Seemed perfect; find an article in Wikipedia, copy and paste into a OneNote Page (it even holds the URLS in an active format, and references the article at the bottom for later footnoting). Need to preserve a story line that you have hand drawn, scan it then paste it on a page. Have photos from that small Italian hill town where the nasty Nazis are having a beer, paste them it. You can type directly into the page, save to a particular heading, even change the type color and size. It is a lot like Word but more flexible with the data though it is comparatively limited in formatting. One thing that I discovered is that after you name a file, that file is automatically updated as you add pages and information. No need to remember to save, it also updates the same file when you have your thumb drive open (as a back-up). If there is one small complaint is that it doesn’t seem to update the date on the file as you make changes. I assume that it thinks this isn’t necessary, but being able to see the last time you accessed the file would be nice.

While not perfect (sadly since I work in both Mac and Windows, it is not available for the Mac, yet), it is a good data manager and certainly better than a binder. But for Mac there is Growly and Curio and a couple of others, while I am not familiar with these, they are Mac friendly and come recommended by some sites.

Let me know what your experiences have been with OneNote and I’ll pass them on.

More Later . . . . .

Thursday, August 9, 2012

Discovering Alan Furst

Having just finished my latest thriller 12th Man 4 Death I was wandering through my local Barnes and Noble and spotted Mr. Furst's latest book Mission to Paris

Two things drew me to the book, its cover and the the time frame, 1938. All of Alan's work focuses on the the 1930s and the 1940s, the exact time frame of my latest novel under development. So here was a chance to dive into the era up to my nose. While this is not a book review (I will report later this month), what I did discover were three excellent videos by Alan on writing and the writers craft.


Writing Spy Novels

 Writing Atmosphere
First Drafts

More Later . . . .

Wednesday, August 1, 2012

SmartEdit is not that Smart and “The Schedule”

I am pushing through the editing of 12th Man 4 Death and even though I have my own specific system of checks and balances I wanted to try something new. Through one of the LinkedIn groups I belong someone suggested that SmartEdit was a great tool to help review and check your work (it’s free here). While I found it interesting it falls well short of what I need or what most writer/editors could use profitably. It is very time consuming.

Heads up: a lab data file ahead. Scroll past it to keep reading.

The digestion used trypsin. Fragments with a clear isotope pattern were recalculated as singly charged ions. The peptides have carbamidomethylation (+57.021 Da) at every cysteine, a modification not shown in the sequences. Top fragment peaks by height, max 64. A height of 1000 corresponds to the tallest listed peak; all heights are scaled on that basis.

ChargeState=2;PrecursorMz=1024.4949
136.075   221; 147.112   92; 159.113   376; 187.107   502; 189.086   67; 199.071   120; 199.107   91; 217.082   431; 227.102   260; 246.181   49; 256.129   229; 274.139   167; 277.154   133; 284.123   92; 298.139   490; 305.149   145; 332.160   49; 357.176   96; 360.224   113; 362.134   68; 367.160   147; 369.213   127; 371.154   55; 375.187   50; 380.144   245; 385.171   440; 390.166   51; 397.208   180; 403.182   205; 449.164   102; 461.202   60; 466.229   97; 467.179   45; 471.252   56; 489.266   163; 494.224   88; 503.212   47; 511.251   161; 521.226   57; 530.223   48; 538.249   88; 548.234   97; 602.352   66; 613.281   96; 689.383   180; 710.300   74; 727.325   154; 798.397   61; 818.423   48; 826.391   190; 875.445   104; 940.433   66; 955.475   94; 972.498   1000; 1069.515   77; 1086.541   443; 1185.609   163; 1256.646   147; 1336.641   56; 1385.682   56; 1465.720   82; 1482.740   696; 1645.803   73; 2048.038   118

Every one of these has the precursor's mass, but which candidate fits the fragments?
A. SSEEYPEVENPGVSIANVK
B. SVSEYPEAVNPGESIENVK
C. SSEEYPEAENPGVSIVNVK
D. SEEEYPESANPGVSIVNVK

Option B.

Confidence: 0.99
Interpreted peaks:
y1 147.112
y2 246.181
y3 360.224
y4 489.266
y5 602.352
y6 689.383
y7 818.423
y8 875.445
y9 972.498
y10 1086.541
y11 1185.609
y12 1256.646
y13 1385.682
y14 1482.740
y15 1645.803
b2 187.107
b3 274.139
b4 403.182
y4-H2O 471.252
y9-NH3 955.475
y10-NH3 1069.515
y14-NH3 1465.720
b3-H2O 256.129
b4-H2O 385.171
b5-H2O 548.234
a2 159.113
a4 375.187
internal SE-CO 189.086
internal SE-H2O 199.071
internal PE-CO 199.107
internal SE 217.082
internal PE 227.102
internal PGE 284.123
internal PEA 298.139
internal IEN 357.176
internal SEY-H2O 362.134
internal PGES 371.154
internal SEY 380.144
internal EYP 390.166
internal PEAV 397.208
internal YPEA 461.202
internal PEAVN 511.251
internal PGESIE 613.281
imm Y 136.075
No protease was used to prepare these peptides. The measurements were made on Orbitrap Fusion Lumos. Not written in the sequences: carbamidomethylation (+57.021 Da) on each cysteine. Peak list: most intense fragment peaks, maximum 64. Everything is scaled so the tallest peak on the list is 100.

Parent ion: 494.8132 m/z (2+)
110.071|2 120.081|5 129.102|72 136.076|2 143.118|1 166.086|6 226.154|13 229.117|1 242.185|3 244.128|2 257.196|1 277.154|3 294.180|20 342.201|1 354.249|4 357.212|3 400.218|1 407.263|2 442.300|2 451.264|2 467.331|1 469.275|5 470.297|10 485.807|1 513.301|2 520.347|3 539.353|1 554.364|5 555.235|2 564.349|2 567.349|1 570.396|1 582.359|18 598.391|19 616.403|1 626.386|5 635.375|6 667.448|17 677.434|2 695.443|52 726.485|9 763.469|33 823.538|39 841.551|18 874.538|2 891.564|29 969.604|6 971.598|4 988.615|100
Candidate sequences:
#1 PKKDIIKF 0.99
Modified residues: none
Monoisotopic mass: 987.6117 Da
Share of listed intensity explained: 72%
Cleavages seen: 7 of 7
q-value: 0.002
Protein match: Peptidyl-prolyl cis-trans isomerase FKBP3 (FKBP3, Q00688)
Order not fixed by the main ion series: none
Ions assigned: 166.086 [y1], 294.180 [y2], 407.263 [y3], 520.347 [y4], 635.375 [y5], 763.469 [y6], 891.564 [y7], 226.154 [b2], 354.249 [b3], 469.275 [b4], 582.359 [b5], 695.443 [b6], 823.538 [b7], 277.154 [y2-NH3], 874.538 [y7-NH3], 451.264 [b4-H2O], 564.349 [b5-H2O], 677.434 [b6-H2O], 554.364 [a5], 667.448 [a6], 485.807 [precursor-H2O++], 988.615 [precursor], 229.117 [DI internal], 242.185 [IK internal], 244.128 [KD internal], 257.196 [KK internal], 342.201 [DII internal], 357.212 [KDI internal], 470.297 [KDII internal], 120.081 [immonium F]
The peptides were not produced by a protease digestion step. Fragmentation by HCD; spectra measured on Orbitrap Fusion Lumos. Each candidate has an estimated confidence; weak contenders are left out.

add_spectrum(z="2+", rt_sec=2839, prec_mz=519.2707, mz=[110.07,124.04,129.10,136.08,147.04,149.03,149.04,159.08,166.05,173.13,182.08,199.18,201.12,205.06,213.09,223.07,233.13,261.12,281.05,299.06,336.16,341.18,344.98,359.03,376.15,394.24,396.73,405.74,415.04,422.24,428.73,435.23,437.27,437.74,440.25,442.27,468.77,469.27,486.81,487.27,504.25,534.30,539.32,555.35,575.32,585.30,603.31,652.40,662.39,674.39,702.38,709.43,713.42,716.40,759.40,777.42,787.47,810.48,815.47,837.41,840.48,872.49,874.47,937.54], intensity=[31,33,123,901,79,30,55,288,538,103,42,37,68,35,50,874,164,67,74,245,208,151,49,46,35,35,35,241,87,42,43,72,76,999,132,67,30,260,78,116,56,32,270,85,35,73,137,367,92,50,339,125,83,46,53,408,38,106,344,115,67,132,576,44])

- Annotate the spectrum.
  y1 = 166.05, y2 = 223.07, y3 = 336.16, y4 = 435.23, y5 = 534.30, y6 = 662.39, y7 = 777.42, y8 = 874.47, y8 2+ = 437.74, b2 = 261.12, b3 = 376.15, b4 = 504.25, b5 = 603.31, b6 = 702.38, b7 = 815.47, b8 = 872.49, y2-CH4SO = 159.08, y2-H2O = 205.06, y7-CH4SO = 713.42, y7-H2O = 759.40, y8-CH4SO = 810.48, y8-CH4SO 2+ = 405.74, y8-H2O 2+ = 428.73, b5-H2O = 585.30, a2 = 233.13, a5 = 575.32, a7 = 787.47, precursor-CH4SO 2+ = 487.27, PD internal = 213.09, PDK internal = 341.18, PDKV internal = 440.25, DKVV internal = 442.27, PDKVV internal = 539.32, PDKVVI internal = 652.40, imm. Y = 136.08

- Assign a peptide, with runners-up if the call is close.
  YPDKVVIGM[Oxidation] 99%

After you load your manuscript into the platform it does a fairly good job of selecting out phrases, words, and adverbs. Then, in a type face too small to easily read, you can select and replace/fix as needed. WARNING: the work is not saved and from what I can decipher can’t be saved except by selecting all the text and pasting in a new Word file. Such bother. Additionally, it does not do this search in the order the book is written – selections are not chronological or even within the same parts of the manuscript, it does not highlight all the elements you are searching, or offer any replacements. I see great potential but it is a long way from being user friendly. It’s worth a look but BEWARE and don’t put your only copy of the manuscript in the thing – you may want to kill if there is a power outage.

The Challenges of Self-Editing
I am absolutely sure there are gremlins in the Word software. I can spend days going through the manuscript, correcting, searching, revising, changing, and even deleting. But when I come back to the MS with fresh eyes, I find even more. The mind is a cruel mistress; it WILL insert missing words as you read (silently or even out loud) and not mention it to anyone. When you go back, pesky conjunctions have fled the scene, s’s and ed’s have been added or deleted, and I am sure some words mysteriously have left to go on vacation. That is why when you are done find a great copy editor. They are worth the money (and Dennis, don’t get any ideas about raising your rates – see Dennis DeRose above) and expertise.

A few more days then off to the real editor. 

This is the best of the four thrillers I have written. The subject is timely (that can be good or bad depending), but I believe the story has legs long after the America’s Cup races in San Francisco are done next September 2013. Lots of selling days between now and then.

I try to keep my hand in all the parts of the process. Writing, initial editing, composing the type for the book and the cover art. There are a lot of pros and cons about this, but it is just the way I’m wired. It does help to expand the skill set beyond story and the actually manuscript. And does give a better understanding if that agent ever knocks on the door (or returns my emails). 

The book’s schedule I posted at the beginning of the year said editing in August, done and done.

I hope the ebook will be posted in mid-September followed by the paperback in late October.

BTW, if anyone wants to read a draft of the story in PDF form, drop me a comment. I am looking for readers and early reviews.

More Later . . . . .